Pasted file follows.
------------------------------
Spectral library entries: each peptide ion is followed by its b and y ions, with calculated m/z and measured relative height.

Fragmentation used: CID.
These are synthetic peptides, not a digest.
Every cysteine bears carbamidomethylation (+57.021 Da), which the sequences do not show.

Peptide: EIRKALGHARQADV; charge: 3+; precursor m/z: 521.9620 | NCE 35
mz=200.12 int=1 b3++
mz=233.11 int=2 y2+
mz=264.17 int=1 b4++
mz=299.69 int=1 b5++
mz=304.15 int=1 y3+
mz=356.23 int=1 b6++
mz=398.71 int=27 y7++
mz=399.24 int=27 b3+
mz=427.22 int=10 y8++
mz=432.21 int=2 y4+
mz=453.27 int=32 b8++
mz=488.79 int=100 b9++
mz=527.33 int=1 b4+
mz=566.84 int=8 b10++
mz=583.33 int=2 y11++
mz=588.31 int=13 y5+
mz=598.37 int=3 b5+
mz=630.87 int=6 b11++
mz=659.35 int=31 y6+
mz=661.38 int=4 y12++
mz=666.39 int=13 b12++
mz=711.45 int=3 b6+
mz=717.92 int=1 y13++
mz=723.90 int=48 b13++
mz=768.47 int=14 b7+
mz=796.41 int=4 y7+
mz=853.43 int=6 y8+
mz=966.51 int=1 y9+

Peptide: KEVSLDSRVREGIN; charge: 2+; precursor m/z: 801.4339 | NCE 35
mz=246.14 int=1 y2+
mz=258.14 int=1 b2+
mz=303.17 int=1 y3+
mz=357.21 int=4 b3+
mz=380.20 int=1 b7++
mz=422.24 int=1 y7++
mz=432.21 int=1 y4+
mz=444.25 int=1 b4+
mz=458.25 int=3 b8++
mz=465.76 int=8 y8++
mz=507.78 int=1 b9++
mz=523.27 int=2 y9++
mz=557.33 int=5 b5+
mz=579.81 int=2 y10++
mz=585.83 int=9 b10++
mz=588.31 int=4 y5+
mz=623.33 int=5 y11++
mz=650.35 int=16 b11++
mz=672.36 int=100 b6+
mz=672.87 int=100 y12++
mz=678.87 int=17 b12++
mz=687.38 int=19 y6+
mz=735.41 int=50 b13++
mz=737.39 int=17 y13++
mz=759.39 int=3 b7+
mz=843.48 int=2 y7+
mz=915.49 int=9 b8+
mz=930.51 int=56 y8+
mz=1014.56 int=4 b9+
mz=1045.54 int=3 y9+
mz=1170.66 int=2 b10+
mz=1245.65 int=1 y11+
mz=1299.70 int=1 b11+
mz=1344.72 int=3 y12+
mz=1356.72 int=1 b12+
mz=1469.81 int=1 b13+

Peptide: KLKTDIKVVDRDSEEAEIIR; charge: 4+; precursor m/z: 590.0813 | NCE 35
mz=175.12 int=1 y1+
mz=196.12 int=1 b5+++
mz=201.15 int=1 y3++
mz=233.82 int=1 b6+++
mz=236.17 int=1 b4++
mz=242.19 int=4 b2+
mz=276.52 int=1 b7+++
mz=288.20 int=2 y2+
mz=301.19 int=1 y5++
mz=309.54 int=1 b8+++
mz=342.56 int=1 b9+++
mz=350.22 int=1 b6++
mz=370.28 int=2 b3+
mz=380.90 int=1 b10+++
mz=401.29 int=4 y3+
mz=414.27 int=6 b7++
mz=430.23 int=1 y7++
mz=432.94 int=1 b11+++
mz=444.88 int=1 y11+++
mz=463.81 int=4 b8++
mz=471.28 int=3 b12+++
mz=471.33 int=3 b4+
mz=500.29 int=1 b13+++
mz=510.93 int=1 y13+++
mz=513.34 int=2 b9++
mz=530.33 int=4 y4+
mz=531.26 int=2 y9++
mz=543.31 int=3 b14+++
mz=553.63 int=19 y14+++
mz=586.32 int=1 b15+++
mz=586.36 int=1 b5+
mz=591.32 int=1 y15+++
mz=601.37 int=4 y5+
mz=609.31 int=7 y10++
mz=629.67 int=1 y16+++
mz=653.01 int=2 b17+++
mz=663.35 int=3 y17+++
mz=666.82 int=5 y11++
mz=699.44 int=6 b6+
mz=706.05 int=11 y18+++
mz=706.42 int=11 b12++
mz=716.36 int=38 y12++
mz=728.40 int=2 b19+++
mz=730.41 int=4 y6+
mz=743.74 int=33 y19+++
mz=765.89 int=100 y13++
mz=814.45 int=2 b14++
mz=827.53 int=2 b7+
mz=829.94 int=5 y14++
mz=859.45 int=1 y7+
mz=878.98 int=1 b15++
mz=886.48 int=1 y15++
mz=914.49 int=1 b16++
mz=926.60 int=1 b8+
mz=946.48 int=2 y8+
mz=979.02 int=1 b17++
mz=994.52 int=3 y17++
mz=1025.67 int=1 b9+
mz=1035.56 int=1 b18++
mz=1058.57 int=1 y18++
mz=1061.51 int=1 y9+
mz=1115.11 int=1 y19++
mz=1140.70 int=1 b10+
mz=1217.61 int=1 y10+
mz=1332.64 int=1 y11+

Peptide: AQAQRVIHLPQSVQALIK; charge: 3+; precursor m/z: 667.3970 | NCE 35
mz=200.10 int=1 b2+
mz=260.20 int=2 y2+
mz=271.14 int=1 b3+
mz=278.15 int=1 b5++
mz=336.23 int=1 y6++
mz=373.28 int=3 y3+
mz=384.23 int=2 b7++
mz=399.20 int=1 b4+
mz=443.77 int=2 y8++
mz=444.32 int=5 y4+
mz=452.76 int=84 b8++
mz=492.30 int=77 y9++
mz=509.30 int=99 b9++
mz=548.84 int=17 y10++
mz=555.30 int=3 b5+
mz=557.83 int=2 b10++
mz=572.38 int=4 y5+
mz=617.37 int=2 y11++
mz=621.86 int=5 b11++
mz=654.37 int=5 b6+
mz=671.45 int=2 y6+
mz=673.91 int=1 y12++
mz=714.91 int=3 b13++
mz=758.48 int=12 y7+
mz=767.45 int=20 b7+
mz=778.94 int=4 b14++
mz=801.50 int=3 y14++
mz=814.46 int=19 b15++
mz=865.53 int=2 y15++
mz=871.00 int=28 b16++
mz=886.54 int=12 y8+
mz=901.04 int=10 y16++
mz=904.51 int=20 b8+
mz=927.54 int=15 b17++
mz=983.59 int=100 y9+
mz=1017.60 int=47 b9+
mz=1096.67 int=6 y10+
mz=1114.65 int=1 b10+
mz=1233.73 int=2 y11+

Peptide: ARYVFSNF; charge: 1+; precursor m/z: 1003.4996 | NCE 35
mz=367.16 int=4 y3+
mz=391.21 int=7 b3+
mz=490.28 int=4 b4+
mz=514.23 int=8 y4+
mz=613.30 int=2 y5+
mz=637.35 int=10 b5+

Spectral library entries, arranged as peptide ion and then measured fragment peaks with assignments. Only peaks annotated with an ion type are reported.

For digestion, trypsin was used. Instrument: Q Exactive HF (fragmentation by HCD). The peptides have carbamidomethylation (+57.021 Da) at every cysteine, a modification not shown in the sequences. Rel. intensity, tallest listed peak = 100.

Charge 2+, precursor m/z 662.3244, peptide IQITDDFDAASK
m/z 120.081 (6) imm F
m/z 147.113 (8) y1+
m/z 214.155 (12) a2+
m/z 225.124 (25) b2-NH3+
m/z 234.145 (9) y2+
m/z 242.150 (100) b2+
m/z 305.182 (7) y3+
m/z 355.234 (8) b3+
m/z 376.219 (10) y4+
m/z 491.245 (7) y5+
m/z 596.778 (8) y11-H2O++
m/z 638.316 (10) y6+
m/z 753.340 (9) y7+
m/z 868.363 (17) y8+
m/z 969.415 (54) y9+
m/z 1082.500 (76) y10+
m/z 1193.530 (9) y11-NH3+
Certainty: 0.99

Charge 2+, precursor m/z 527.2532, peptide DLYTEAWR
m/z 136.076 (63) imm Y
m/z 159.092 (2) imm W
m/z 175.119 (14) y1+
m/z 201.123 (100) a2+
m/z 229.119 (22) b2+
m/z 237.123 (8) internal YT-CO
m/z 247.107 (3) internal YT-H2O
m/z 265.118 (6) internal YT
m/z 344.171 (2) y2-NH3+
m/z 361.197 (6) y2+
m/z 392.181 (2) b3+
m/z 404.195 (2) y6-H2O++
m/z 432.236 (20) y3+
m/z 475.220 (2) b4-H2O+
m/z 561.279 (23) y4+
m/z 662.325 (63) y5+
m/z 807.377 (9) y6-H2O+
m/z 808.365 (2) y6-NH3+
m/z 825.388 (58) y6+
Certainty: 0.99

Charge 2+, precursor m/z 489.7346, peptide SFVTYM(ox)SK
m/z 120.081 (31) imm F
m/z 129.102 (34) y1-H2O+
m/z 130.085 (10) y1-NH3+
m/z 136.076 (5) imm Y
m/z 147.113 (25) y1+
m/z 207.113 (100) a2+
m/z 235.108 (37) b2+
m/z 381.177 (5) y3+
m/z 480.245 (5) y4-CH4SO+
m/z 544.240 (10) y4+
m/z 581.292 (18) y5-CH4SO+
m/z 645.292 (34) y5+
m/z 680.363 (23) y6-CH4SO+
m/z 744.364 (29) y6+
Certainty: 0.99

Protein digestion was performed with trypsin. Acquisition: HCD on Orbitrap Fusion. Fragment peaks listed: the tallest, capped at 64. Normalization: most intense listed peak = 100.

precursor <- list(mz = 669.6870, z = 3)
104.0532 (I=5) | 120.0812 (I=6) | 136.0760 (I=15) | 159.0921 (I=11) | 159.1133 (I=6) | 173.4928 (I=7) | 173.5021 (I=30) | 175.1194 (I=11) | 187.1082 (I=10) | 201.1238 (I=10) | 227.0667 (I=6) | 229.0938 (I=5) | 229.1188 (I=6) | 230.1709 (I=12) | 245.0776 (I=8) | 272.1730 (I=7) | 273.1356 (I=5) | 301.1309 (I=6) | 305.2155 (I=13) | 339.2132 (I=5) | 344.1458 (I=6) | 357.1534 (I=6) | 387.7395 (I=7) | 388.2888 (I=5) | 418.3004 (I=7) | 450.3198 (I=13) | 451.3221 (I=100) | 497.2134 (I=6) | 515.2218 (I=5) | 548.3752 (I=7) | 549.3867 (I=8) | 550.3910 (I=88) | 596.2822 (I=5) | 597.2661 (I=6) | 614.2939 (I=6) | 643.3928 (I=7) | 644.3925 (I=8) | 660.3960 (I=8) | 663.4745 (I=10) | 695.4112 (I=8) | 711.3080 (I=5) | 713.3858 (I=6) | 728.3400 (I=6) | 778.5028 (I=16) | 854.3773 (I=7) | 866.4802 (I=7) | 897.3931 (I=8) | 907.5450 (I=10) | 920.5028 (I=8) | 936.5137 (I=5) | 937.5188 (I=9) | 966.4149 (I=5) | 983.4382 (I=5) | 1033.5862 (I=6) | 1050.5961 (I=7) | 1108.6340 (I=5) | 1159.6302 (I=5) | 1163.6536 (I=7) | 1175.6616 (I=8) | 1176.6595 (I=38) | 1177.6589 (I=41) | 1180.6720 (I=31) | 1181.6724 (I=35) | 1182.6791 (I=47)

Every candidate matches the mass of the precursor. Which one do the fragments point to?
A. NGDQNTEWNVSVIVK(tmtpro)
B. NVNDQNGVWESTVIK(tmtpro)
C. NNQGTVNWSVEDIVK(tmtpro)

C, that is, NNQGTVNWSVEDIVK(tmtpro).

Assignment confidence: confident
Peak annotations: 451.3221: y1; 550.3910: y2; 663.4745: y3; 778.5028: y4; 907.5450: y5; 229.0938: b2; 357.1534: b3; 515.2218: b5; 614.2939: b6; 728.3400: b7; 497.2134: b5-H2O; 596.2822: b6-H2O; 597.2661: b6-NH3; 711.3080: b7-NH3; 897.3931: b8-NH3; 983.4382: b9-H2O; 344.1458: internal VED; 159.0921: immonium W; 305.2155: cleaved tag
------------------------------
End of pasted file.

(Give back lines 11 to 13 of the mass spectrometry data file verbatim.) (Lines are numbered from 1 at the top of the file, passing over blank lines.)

mz=356.23 int=1 b6++
mz=398.71 int=27 y7++
mz=399.24 int=27 b3+